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His teammate Valtteri Bottas has been making increasing waves recently and started from P2 after an excellent Q3 on Saturday. Ailing tires in the final laps of the race did nothing to favor Bottas, who still managed to hold off a charging Hamilton to finish 2nd. It was a consistently solid performance from start to finish for the Finn.

F1 Grand Prix of Germany - Previews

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The real show of the day was an excellent bout between the F14 T of Fernando Alonso and the RB10 of Daniel Ricciardo. Germany was the second Grand Prix in a row where Alonso did what he does best against Red Bull Racing.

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After Vettel’s petulant whining over the job of battling Alonso at Silverstone, it was a breath of fresh air to see Ricciardo take the challenge in stride and put up an honorable fight against the Ferrari. With the increasing levels of gimmicks being added to the sport and the FIA’s absurd desire for more “road relevancy”, these kinds of battles will continue to be a rarity.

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Recently, Luca di Montezemolo called the drivers “taxi drivers” because the sport requires them to structure their races around fuel and tire savings. There’s a reason it’s called racing and fans want to see the very best drivers in the world going at the absolute limit for 58 laps. If refueling and longer lasting tires are required to do that, than so be it. Environmentalists have no shortage of other causes to seek out in place of exercising their blame game culture on international motorsport.

F1 Grand Prix of Germany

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With the summer break looming, the teams will have to make the tough choice of fighting until the end of the season or throwing in the towel on 2014. Outside of Mercedes, Red Bull and Williams, it’s likely most teams will choose the latter. Despite Alonso’s best efforts on Sundays, the F14 T has been another misstep for Ferrari. The same can be said for McLaren, who have been historically bad the last 2 seasons. Neither of Formula 1’s winningest teams will want to carry on like this in 2015, which is why early development will likely take the priority.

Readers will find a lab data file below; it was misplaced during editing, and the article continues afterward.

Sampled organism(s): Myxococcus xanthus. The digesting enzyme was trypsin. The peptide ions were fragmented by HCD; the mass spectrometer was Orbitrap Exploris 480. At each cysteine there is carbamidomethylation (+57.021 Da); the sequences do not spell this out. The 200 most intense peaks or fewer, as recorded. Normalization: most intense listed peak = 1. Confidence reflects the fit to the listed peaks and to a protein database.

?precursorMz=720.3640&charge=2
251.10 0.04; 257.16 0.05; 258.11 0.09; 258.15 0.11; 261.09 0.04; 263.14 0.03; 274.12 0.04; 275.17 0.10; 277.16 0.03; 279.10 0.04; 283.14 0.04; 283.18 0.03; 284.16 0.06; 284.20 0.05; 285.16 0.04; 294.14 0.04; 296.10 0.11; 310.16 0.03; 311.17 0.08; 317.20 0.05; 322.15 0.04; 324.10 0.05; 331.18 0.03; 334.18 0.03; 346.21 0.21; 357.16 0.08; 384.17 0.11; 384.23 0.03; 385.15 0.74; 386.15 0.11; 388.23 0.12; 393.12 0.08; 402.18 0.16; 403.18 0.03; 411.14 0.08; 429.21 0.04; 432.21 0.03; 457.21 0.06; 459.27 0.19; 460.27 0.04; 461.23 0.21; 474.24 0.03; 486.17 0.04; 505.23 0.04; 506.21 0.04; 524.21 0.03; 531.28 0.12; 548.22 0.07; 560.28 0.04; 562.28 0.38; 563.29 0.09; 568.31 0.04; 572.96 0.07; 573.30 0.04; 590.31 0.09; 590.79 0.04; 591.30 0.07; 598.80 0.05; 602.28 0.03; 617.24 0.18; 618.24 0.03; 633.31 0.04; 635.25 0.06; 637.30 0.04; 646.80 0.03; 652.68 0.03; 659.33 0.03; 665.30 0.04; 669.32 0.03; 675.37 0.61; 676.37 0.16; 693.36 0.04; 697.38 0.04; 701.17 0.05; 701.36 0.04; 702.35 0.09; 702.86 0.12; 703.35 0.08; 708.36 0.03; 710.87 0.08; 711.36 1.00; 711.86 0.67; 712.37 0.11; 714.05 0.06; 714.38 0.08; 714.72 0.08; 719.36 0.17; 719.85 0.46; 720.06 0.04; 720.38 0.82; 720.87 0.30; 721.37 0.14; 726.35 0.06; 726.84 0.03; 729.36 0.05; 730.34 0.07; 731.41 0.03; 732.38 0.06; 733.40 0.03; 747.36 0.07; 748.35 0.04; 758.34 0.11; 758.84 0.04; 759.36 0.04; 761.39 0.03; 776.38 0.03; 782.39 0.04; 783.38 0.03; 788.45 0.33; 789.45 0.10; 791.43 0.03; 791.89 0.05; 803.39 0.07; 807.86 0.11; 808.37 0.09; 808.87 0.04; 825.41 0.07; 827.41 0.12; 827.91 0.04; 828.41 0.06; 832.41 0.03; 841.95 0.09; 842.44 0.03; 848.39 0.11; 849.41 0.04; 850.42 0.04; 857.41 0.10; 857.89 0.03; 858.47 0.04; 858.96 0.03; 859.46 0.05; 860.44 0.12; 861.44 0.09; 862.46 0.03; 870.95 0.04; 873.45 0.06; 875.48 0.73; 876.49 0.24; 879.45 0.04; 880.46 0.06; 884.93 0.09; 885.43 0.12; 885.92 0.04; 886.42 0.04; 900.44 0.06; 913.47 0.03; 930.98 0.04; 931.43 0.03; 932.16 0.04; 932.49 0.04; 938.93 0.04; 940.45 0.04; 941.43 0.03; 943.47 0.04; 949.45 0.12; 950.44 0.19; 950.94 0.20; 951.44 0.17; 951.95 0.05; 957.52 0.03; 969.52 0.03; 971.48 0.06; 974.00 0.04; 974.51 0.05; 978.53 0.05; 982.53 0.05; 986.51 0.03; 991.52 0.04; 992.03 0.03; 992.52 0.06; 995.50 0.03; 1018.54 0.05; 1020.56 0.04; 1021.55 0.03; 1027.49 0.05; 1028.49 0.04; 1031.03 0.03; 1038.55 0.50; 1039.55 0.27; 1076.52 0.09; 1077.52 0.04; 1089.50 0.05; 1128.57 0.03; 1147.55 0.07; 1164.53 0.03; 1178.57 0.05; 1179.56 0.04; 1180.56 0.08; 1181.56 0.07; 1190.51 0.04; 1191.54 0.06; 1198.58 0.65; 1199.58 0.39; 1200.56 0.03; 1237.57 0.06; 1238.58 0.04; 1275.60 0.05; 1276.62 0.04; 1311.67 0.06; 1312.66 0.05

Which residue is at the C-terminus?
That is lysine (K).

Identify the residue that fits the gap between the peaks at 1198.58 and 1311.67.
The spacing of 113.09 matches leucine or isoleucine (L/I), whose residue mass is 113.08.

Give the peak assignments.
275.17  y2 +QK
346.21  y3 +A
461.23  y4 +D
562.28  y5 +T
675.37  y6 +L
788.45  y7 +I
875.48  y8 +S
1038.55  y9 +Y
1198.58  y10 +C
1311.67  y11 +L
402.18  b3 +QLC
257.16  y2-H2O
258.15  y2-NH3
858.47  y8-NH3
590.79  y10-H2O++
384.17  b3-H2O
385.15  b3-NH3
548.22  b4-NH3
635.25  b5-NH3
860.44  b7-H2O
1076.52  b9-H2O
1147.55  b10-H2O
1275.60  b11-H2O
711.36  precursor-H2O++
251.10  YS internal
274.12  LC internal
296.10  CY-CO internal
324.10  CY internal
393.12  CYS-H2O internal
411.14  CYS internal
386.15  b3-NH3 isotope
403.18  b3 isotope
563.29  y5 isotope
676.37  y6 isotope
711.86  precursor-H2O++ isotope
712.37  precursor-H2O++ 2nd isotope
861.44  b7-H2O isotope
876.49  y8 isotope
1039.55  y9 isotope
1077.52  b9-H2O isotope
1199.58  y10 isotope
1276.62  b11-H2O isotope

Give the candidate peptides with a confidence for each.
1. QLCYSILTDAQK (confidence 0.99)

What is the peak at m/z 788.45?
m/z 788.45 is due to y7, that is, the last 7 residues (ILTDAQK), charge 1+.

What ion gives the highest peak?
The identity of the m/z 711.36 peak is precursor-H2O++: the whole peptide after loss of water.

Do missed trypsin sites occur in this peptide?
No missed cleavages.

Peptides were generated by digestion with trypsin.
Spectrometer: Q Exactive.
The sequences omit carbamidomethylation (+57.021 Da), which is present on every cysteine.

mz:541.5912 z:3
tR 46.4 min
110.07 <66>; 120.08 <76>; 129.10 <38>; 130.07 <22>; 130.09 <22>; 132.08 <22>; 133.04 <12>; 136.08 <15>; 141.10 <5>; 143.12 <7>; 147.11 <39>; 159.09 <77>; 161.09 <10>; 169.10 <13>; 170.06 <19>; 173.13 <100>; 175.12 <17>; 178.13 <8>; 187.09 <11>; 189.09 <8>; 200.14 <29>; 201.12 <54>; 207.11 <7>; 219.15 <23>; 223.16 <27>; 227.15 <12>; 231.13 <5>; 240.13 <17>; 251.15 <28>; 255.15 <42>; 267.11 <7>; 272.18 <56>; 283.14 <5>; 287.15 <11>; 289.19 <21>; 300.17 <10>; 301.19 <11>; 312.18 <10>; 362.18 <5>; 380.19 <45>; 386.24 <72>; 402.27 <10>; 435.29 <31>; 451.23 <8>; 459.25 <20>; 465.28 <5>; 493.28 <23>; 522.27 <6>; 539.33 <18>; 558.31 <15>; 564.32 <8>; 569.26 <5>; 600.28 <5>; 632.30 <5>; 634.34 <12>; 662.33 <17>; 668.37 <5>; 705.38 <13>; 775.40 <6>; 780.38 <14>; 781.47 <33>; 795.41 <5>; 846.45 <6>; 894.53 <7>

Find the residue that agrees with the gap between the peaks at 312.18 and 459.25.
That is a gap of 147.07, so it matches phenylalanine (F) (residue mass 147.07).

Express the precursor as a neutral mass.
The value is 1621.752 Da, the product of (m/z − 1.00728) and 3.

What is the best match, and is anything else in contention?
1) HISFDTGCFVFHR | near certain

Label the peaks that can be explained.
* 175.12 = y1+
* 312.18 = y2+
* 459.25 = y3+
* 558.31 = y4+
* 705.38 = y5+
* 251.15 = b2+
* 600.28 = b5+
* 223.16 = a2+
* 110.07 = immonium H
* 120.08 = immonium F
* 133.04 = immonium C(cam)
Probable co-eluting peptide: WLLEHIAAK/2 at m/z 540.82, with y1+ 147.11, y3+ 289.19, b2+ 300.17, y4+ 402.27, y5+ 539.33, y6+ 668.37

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The Hockenheimring may have played host to it’s last German Grand Prix. With their FOM contract expiring, it’s likely the event will remain at the Nürburgring annually. It wouldn’t be a huge loss to the sport as the track’s changed layout diminished everything that made it so brilliant in the first place. Today’s foibles by the stewards were highly unacceptable and a far cry from the Germany’s stereotypical efficiency. The safety car absolutely should’ve been deployed after Adrian Sutil’s Sauber became stranded on the home straight during lap 47. The trackside marshalls were also very slow to respond and it’s this level of confusion than can be so dangerous for the other drivers. The fact that the FIA can overlook incidents like this, while trying to enforce more “road relevant” cars shows just what a fractured and outlandish organization Jean Todt is running.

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F1 Grand Prix of Germany

The teams head to Budapest this week for the Hungarian Grand Prix next Sunday. The Hungaroring is a track where Lewis Hamilton and Jenson Button have done well historically so next weekend should be very interesting indeed.

Photos courtesy of F1 Fanatic.